• High yield: When you come to a fork in the road, take it

    US high yield corporate bond total returns have exceeded all other major fixed income sectors year-to-date at 10.2% as of writing. With a more dovish Fed and a rate cut on the horizon, the reasons to buy high yield are there. At the same time, the reasons for rate cuts remind us that credit risk is an important factor in high yield corporate debt, and the catalysts for credit quality improvements may not exist.

  • Should I consider investing in municipal bonds that are subject to AMT?

    Although the US tax system has included various versions of a minimum tax since 1969, the Alternative Minimum Tax regime resembling the current system was enacted with the Revenue Act of 1978. The AMT is a parallel tax system designed to reduce the number of taxpayers who pay little or no tax due to deductions and exemptions.

  • Not so stressed out but testing the waters

    The Fed released its stress test results at the end of last month, with all the banks passing its quantitative and qualitative checks. While each individual bank’s credit quality has improved post-recession, questions about the strength of the broader financial system remain. What the Fed has bookmarked as potential problem areas is helpful in positioning against major market risks.

  • Stocks make new highs on dovish Federal Reserve comments

    Stocks hit record highs last week, driven by the promise of lower interest rates while the incoming economic data remains consistent with slower, but still positive, economic growth.

  • Bank & Thrift Newsletter

    1. Daily Fix, 2. US Interest Rate Forecasts, 3. Bank, Thrift & MHC Summary Valuation, 4. Recent Bank M&A Transactions, 5. Relevant Janney Capital Markets Professionals

  • Spiking the punch bowl, the next economic downturn, and second-half surge

  • Economic readings remain consistent with slower but still positive growth

    As the market cheered the U.S.-China trade truce last week, the incoming economic data continued to show slower, but still positive, U.S. economic growth (we expected this after tax cuts and increased government spending boosted 2018 growth).

  • Outlook 2019: Mid-Year Update

    The Mid-Year Update presents a follow-up to our annual view published last December and affords a chance to make adjustments, if necessary, for what we expect to come during the remainder of the year.

  • What happened to asset class returns in 2018?

    We begin 2019 with a benchmark allocation to risk assets. Despite expecting slower economic growth in 2019, the fourth quarter 2018 financial market pessimism seems excessive – we do not see a recession in the foreseeable future.

  • Brexit investment implications update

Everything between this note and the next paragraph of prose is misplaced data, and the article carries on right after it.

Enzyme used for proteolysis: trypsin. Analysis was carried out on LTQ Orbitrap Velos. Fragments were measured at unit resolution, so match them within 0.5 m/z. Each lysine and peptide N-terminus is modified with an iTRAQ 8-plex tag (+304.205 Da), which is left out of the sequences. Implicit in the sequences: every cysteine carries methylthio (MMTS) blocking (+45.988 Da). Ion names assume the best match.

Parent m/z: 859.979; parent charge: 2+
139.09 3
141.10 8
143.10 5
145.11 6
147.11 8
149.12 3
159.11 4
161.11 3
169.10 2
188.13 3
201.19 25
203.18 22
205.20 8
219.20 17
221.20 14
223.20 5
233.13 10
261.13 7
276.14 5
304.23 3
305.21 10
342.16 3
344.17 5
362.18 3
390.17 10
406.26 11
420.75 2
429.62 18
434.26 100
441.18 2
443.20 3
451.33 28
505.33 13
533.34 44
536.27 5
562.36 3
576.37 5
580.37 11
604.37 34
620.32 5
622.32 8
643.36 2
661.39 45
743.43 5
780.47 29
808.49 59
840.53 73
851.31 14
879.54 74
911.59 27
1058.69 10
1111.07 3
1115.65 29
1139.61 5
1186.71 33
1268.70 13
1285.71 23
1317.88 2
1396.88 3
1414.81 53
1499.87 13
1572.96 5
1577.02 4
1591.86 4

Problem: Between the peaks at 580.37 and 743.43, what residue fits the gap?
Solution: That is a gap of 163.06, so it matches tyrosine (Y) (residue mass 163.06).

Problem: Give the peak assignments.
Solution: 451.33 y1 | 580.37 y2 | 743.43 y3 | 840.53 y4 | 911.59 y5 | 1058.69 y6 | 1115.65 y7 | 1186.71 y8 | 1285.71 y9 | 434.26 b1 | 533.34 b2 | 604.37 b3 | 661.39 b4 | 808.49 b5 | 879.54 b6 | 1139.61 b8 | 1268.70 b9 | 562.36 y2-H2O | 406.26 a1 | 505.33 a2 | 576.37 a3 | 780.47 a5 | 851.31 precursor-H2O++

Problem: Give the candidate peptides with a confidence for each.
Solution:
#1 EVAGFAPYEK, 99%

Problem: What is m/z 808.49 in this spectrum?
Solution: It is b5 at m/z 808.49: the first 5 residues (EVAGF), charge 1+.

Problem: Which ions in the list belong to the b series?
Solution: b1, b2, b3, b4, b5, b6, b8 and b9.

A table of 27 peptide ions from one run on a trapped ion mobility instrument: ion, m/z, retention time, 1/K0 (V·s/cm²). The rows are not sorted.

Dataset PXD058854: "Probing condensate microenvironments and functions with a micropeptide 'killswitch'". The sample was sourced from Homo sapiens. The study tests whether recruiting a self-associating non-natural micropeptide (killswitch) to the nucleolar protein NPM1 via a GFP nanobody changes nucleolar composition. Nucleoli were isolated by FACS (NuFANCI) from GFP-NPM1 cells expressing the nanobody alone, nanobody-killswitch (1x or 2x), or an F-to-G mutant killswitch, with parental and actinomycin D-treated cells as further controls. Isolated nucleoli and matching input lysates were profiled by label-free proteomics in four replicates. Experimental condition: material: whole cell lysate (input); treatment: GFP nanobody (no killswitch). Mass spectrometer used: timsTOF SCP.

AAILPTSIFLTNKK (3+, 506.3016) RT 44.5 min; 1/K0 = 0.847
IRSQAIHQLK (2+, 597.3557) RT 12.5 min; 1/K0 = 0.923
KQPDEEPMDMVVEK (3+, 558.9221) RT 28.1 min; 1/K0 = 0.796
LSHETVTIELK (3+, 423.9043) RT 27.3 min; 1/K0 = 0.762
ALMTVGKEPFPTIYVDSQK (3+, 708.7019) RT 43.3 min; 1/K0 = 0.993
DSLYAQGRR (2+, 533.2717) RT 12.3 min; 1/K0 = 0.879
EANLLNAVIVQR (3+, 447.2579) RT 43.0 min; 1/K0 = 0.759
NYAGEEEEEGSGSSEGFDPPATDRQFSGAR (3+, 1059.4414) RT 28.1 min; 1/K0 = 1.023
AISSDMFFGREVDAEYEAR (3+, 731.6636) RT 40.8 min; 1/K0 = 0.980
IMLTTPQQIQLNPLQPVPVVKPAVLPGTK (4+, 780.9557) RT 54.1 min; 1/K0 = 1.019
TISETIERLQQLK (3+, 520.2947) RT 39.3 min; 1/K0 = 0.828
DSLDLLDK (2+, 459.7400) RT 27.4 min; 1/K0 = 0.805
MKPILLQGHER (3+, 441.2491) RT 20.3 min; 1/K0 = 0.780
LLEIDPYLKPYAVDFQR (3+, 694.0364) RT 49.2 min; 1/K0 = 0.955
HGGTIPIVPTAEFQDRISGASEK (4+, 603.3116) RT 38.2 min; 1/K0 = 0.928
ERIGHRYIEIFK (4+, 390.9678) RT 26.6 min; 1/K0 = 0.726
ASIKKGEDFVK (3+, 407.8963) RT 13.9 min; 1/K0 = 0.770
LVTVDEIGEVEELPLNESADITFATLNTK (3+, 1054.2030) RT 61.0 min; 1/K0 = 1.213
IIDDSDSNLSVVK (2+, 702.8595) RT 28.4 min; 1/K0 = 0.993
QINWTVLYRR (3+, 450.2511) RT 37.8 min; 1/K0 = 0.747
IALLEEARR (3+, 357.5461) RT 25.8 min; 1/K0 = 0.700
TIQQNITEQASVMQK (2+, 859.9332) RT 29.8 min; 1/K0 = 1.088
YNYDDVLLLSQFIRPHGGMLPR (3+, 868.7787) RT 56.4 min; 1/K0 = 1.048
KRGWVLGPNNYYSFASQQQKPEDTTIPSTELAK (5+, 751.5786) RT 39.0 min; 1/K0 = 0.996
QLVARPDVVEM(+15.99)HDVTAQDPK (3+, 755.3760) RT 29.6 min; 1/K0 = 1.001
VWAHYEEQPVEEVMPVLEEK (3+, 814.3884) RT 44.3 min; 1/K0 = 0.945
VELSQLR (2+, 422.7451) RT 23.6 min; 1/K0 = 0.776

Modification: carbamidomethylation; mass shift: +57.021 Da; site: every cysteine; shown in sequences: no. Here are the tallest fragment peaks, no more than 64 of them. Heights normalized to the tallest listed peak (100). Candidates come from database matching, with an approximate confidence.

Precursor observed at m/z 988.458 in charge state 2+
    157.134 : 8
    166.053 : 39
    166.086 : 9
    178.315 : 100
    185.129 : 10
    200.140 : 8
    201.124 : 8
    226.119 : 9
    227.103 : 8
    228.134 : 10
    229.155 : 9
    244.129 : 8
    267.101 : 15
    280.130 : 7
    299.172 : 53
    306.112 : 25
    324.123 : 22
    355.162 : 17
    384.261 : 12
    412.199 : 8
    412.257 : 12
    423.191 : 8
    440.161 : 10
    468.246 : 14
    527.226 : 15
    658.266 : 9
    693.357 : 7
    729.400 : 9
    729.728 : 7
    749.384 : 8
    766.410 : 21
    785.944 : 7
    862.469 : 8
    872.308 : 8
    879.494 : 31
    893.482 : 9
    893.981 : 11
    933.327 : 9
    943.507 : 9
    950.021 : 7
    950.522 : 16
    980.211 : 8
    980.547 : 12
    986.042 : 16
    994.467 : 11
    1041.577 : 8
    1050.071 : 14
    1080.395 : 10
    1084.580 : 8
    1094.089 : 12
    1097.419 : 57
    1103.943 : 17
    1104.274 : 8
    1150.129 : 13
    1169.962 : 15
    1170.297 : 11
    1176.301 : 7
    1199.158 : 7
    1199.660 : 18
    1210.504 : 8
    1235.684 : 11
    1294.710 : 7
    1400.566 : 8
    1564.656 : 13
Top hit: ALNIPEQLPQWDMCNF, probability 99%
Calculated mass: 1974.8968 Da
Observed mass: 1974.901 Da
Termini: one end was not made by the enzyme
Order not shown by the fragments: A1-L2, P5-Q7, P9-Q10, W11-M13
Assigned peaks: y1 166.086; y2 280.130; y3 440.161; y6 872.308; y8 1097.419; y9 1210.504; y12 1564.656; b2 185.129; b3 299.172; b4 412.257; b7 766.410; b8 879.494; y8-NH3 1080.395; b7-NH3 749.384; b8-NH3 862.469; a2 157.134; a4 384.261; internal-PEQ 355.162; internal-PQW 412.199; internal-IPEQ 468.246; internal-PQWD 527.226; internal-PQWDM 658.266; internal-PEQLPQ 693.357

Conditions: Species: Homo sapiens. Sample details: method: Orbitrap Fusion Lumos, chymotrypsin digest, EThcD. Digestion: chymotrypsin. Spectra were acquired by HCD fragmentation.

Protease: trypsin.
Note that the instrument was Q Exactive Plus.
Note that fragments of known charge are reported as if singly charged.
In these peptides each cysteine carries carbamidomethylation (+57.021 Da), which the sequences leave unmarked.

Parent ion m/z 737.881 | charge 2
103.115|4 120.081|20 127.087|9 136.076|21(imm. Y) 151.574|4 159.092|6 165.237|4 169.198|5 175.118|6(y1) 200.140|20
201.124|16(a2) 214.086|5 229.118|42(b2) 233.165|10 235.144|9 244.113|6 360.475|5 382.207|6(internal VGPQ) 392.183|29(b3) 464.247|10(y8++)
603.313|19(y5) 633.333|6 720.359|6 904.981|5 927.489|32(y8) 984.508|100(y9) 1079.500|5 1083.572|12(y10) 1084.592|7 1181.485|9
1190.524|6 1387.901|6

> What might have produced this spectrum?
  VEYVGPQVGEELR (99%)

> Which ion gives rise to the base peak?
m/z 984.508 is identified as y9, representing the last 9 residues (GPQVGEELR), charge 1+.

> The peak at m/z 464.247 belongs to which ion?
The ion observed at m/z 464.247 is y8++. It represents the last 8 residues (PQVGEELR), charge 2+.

Learn about the investment implications around Brexit uncertainty.

  • Any excuse will do

    In December/January, that excuse came in the form of tightening financial conditions, which allowed for the patient pause in place today.

  • Stocks post stellar first half and react favorably to reduced trade tension

    Stocks are now reaching new all-time highs as a result of the U.S.-China trade war truce announced this weekend.

  • Stocks react favorably to the dovish Federal Reserve meeting outcome

    Stocks reached all-time highs last week, as investors reacted favorably to the Federal Reserve’s (Fed’s) dovish stance and increasing likelihood of near-term interest rate cuts.

  • Municipal Market Monthly — June

    The first half of 2019 was good for municipal bond investors.

  • Bank & Thrift Newsletter

    1. Daily Fix, 2. Bank, Thrift & MHC Summary Valuation, 3. Recent Bank M&A Transactions, 4. Relevant Janney Capital Markets Professionals

  • Update on investment implications of US-China trade talks

    After becoming concerned that China was backing away from promised reforms, President Trump stated that he would increase the current 10% tariff rate on $200 billion worth of Chinese imports to 25%, a move that was originally due March 1, but was delayed to extend the talks and seek a better agreement.

  • Update on market volatility and trade tensions

    Last night President Trump opened up a second front on trade by promising a 5% tariff on all Mexican goods by June 10 (rising to 25% by October) if Mexico doesn’t stop the flow of Central American immigrants to the U.S. President Trump invoked the International Emergency Economic Powers Act (IEEPA), which gives the president broad leeway if he certifies a national emergency.

  • Selling often has no discretion

    I last authored a report under this banner the morning of December 26, 2018. At that time, stocks had plummeted to an S&P level of 2,351 and some pundits thought the market had much further to go. We wrote, “It is time to buy.”

  • Where has all the Capex gone

    How companies spend their cash is an important consideration from a credit quality standpoint. In the current environment, companies have been doing more with less—a corporate strategy trend that developed in the post-recession era.

  • Municipal Market Monthly — May

    This outperformance has been particularly notable since the 10-year ratio has been above 80% since before the 2008 financial crisis and subsequent Great Recession.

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